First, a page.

Last month, a young woman went to work at Sarzamineh Shadi, or Land of Happiness, an indoor amusement park east of Iran’s capital, Tehran. After a photo of her without a hijab circulated on social media, the amusement park was closed, according to multiple accounts in Iranian media. Prosecutors in Tehran have reportedly opened an investigation.
Shuttering a business to force compliance with Iran’s strict laws for women’s dress is a familiar tactic to Shaparak Shajarizadeh. She stopped wearing a hijab in 2017 because she views it as a symbol of government suppression, and recalls restaurant owners, fearful of authorities, pressuring her to cover her head.
But Shajarizadeh, who fled to Canada in 2018 after three arrests for flouting hijab law, worries that women like the amusement park worker may now be targeted with face recognition algorithms as well as by conventional police work.
After Iranian lawmakers suggested last year that face recognition should be used to police hijab law, the head of an Iranian government agency that enforces morality law said in a September interview that the technology would be used “to identify inappropriate and unusual movements,” including “failure to observe hijab laws.” Individuals could be identified by checking faces against a national identity database to levy fines and make arrests, he said.
Two weeks later, a 22-year-old Kurdish woman named Jina Mahsa Amini died after being taken into custody by Iran’s morality police for not wearing a hijab tightly enough. Her death sparked historic protests against women’s dress rules, resulting in an estimated 19,000 arrests and more than 500 deaths. Shajarizadeh and others monitoring the ongoing outcry have noticed that some people involved in the protests are confronted by police days after an alleged incident—including women cited for not wearing a hijab. “Many people haven’t been arrested in the streets,” she says. “They were arrested at their homes one or two days later.”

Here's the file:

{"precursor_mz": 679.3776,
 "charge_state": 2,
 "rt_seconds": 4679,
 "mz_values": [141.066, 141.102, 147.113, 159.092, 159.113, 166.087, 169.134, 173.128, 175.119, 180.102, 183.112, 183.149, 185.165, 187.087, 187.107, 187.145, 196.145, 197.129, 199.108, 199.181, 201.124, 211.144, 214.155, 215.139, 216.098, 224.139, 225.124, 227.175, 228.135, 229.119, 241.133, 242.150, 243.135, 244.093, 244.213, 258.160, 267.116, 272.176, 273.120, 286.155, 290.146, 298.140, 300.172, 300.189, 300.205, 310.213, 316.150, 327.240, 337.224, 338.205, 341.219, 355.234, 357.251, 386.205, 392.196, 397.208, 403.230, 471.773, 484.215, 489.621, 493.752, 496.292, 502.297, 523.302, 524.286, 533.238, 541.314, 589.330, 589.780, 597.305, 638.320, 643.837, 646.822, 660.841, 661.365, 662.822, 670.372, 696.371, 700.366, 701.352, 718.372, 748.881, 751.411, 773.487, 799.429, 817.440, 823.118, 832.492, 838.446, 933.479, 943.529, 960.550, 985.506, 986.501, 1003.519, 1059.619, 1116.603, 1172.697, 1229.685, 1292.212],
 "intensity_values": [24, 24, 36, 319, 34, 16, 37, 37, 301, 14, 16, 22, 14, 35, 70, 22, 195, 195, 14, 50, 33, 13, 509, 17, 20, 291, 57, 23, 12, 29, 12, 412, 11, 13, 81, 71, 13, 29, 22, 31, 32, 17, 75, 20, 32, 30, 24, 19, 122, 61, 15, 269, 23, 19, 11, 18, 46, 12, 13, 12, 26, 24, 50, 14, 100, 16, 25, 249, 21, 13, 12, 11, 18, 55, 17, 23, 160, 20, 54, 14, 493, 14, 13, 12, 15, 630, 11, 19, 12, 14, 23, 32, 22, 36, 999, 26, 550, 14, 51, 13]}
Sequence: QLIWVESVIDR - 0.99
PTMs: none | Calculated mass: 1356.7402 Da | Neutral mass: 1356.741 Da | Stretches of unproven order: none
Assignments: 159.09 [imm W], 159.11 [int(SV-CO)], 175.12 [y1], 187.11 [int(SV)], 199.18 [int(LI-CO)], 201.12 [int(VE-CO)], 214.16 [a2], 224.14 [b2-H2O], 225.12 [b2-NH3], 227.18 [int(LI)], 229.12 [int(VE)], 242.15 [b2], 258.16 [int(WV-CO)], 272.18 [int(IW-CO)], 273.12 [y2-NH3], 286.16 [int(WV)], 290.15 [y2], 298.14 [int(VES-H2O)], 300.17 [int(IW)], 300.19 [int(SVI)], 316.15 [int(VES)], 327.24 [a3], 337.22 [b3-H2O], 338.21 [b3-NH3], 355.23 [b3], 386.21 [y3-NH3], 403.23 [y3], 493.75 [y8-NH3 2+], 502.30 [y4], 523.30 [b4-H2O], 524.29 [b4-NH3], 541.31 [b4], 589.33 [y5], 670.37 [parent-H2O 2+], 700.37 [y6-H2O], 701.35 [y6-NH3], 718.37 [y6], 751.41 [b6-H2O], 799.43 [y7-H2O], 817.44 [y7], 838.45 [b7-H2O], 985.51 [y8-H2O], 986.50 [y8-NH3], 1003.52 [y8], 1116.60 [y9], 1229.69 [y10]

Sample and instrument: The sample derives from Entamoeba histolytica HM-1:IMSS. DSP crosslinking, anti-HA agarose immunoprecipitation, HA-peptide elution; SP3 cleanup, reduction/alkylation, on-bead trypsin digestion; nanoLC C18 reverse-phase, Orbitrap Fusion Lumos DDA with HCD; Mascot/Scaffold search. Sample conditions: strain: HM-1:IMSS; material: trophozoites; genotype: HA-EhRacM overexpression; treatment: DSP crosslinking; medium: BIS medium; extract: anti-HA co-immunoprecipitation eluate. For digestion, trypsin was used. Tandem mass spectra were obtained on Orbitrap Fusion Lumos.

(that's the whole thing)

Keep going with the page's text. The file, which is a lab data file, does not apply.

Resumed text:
Although there are other ways women could have been identified, Shajarizadeh and others fear that the pattern indicates face recognition is already in use—perhaps the first known instance of a government using face recognition to impose dress law on women based on religious belief.
Mahsa Alimardani, who researches freedom of expression in Iran at the University of Oxford, has recently heard reports of women in Iran receiving citations in the mail for hijab law violations despite not having had an interaction with a law enforcement officer. Iran’s government has spent years building a digital surveillance apparatus, Alimardani says. The country’s national identity database, built in 2015, includes biometric data like face scans and is used for national ID cards and to identify people considered dissidents by authorities.